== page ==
We report the case of a 25-year-old African-American male with OCA2, who was admitted in response to a phone call his mother made to emergency services after making threats to kill himself. The patient was admitted with symptoms of auditory hallucinations, paranoid delusions of people stalking him and stealing his thoughts, self-neglect, depression, and suicidal thoughts, which, according to his mother had increased when he became medication noncompliant. He had been hospitalized and discharged one month prior at a different facility, when he had shot himself in the forehead with a BB gun in response to command auditory hallucinations. His mother called 911 when she discovered two BBs lodged in his forehead. He had been released after a two-week stay, but continued to experience command auditory hallucinations to kill himself. His mother again called 911 when he expressed his urges to attempt suicide again. Physical examination revealed the presence of one BB in his forehead, as well as nystagmus and hypopigmentation over his entire body. Social history revealed no smoking or alcohol usage, but a urine test was positive for cannabis. An inquiry into family history was made, and it was noted that the patient has a paternal female cousin with albinism (with no current signs of schizophrenia) and maternal grandmother with schizophrenia. As for his immediate family, there were no other cases of either schizophrenia or albinism among his biological parents or three siblings. According to his mother, he had previously lived a rather normal life (although more on the withdrawn side) and schizophrenic symptoms had only developed a few years prior, when he was around 22 years old.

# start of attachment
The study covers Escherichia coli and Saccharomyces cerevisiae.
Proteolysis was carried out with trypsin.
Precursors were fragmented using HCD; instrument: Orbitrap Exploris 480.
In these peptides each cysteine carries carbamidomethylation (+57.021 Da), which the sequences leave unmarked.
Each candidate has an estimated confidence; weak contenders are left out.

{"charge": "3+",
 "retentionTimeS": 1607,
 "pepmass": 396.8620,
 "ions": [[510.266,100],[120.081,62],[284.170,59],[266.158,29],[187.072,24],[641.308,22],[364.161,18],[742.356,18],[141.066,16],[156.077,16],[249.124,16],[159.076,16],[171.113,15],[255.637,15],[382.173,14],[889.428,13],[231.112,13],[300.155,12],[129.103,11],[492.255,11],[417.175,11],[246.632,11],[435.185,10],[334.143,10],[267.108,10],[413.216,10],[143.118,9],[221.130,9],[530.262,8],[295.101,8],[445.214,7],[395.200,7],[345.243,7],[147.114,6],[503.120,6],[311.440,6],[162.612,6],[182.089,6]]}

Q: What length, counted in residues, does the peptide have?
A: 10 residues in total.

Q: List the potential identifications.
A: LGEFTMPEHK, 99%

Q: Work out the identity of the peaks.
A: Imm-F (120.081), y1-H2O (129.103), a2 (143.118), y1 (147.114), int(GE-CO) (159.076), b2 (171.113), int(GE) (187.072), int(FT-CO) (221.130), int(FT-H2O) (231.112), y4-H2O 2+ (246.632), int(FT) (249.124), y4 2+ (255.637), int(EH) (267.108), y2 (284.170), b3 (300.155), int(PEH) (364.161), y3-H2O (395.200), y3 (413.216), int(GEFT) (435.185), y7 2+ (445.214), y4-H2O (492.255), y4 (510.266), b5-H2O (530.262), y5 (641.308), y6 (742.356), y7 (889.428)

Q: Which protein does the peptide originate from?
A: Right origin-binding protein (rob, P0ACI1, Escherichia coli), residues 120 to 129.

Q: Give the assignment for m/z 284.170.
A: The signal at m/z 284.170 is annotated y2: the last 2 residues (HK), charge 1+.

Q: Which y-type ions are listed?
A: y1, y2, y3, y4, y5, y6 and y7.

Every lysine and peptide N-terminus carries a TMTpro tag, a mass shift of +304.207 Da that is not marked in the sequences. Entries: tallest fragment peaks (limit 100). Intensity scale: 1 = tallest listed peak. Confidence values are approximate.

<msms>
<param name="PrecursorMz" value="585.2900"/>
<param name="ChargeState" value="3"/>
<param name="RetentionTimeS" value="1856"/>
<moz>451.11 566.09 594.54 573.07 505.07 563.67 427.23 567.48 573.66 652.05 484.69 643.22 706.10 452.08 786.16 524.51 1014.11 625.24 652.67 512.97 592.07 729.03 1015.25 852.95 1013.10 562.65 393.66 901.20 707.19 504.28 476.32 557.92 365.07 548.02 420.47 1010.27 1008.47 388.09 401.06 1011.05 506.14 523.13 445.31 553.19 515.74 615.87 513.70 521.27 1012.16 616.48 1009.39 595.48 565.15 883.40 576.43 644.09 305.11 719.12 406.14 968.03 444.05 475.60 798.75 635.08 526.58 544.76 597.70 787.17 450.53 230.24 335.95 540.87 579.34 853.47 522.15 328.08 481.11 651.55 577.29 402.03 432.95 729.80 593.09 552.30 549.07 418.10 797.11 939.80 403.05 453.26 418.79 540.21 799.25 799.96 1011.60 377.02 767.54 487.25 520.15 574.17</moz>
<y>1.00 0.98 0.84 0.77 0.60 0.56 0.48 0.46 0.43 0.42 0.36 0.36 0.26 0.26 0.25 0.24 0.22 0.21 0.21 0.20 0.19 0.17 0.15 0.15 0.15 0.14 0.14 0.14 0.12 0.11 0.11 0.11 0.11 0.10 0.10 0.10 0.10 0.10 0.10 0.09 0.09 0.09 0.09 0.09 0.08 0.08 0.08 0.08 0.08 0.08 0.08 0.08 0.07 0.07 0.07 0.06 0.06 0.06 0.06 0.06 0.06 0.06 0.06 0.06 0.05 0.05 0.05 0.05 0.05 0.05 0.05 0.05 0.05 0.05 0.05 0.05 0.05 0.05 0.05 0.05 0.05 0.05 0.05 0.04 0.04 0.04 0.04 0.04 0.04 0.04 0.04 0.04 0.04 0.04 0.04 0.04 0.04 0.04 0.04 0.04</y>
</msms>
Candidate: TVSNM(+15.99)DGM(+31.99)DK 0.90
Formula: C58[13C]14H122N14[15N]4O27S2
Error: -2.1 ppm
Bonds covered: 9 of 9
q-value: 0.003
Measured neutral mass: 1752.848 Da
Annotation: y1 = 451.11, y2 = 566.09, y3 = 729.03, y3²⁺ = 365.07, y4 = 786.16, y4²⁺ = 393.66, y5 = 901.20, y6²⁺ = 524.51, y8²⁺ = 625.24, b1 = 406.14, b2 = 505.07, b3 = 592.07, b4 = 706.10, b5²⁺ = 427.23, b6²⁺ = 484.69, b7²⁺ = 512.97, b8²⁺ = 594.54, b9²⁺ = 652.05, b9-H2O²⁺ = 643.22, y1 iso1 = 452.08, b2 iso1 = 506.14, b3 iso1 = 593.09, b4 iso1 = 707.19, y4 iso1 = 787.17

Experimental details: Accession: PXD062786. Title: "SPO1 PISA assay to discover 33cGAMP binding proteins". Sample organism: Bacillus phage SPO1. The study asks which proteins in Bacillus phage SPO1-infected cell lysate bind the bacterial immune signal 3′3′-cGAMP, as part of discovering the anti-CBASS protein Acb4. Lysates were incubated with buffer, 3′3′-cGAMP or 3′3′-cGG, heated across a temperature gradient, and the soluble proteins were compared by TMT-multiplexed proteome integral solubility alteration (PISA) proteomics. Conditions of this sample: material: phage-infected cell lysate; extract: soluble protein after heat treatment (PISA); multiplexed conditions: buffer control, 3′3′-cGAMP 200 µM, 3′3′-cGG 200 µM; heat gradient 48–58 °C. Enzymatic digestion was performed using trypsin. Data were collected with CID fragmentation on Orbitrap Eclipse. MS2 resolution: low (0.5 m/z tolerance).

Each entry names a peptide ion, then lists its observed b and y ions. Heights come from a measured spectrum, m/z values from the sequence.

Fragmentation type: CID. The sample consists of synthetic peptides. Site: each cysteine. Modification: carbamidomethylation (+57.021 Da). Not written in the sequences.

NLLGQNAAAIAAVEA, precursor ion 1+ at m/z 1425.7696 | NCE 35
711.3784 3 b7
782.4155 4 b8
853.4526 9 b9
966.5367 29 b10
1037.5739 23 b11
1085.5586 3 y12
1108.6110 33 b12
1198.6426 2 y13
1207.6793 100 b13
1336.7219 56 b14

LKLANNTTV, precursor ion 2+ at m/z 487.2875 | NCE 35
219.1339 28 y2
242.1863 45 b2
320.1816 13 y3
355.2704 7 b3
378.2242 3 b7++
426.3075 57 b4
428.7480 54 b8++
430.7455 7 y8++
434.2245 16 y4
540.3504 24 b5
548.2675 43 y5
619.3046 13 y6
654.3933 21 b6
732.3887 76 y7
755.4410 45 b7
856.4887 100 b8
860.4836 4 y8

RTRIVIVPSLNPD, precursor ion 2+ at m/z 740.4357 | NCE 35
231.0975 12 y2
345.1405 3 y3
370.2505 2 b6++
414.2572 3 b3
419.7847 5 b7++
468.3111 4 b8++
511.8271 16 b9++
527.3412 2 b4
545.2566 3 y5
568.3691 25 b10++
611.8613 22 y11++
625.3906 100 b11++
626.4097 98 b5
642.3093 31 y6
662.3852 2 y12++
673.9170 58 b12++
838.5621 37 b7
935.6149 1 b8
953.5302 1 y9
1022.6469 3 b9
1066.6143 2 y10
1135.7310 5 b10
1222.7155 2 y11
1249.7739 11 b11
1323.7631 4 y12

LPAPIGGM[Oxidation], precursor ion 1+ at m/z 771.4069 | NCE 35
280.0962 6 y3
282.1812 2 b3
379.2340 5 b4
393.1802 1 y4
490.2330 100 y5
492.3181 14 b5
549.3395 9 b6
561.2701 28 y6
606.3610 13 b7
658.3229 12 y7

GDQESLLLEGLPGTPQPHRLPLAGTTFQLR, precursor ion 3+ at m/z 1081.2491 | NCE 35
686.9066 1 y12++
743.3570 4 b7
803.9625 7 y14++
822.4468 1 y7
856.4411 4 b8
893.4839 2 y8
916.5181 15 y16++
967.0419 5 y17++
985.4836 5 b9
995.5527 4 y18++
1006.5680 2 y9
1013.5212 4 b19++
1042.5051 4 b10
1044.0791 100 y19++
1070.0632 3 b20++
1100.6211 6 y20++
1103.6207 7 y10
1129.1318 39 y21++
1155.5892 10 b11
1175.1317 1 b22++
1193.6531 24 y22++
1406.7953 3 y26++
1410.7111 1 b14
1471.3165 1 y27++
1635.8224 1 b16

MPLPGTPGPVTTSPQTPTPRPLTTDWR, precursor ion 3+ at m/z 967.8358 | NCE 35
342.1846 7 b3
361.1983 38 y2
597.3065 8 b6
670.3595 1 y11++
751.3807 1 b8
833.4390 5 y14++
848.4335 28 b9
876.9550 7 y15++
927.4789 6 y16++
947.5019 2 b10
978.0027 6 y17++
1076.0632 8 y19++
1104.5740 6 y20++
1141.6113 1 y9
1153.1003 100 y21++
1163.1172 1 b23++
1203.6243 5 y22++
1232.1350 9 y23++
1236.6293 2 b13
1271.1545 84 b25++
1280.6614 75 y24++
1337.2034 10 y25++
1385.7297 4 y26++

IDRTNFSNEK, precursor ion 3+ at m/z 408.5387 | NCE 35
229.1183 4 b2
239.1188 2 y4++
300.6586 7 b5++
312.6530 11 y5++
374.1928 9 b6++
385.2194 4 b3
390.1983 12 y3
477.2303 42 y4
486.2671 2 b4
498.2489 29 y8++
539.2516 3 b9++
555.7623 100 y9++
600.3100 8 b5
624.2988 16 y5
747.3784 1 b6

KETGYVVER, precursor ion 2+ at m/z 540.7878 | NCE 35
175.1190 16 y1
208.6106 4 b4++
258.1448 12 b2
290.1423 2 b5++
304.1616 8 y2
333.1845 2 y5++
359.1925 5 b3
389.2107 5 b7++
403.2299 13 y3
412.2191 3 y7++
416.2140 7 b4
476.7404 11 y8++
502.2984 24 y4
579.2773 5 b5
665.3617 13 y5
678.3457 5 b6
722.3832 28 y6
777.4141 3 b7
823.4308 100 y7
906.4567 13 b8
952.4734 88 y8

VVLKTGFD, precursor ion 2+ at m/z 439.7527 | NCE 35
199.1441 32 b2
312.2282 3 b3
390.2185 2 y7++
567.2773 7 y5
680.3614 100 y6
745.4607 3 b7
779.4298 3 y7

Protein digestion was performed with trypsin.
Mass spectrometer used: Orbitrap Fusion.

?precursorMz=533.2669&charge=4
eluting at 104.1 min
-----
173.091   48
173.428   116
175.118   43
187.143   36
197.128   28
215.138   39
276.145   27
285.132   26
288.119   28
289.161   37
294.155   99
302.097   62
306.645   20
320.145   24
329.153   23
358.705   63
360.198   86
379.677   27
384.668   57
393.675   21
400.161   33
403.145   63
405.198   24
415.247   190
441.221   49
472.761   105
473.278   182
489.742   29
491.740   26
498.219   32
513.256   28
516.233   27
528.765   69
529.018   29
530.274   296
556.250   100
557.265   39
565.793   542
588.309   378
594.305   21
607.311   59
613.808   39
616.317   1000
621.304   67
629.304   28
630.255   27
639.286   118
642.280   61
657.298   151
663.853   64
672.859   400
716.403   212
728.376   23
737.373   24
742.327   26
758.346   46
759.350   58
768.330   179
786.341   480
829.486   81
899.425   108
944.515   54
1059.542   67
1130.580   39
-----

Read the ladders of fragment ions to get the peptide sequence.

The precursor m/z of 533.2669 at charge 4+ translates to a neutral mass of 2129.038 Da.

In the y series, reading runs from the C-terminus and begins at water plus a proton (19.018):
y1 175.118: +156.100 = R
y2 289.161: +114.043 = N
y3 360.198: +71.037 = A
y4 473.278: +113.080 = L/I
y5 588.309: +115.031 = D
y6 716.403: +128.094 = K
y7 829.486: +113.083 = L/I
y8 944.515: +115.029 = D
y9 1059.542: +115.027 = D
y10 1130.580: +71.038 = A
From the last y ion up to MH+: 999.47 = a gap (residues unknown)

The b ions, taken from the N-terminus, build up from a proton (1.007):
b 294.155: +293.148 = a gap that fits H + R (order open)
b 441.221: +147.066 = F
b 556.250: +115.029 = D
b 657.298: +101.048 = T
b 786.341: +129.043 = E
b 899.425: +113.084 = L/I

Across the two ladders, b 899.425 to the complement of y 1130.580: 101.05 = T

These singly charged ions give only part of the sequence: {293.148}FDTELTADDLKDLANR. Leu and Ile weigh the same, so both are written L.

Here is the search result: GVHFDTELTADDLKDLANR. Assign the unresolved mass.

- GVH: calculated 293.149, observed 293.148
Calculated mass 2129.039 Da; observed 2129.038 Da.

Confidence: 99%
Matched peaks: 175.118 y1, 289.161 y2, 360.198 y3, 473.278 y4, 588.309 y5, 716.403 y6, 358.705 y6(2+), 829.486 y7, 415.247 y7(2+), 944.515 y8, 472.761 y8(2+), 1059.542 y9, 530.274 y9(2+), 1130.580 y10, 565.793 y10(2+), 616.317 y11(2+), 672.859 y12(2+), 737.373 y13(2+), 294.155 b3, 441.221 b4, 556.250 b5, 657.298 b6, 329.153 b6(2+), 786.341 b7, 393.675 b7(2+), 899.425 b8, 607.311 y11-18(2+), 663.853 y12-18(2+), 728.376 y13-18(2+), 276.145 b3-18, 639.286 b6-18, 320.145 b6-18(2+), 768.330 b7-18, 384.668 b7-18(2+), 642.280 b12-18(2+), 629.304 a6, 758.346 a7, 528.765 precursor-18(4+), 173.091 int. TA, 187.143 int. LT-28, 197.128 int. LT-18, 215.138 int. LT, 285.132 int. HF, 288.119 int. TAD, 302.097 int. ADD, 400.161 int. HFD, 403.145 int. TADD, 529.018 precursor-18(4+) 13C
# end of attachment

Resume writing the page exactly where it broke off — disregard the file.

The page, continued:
The patient was started on risperidone, which was uptitrated to 6 mg daily, and escitalopram at 10 mg daily for ongoing depressed mood. This medication combination lessened the intensity of auditory hallucinations significantly, but he remained very depressed and isolative on the inpatient psychiatric ward, and continued to express thoughts of hopelessness. Lithium augmentation was started, and lithium was uptitrated to 900 mg daily. With the addition of lithium, the patient’s neurovegetative symptoms of depression and his sense of hopelessness lessened. He ceased to have thoughts of suicide, and began to interact with treatment staff, as well as psychotherapeutic rehabilitation activities offered on the ward. He also allowed treatment team to consult with ENT (ear, nose, and throat) services to have the BB removed from his forehead. He agreed to engage with intensive wrap-around mental health services, along with ongoing psychosocial rehabilitative treatment offered as part of outpatient mental health treatment. He returned home with his mother after his positive, cognitive, and negative symptoms of schizophrenia lessened to a degree that he no longer expressed any hopelessness or wishes to die.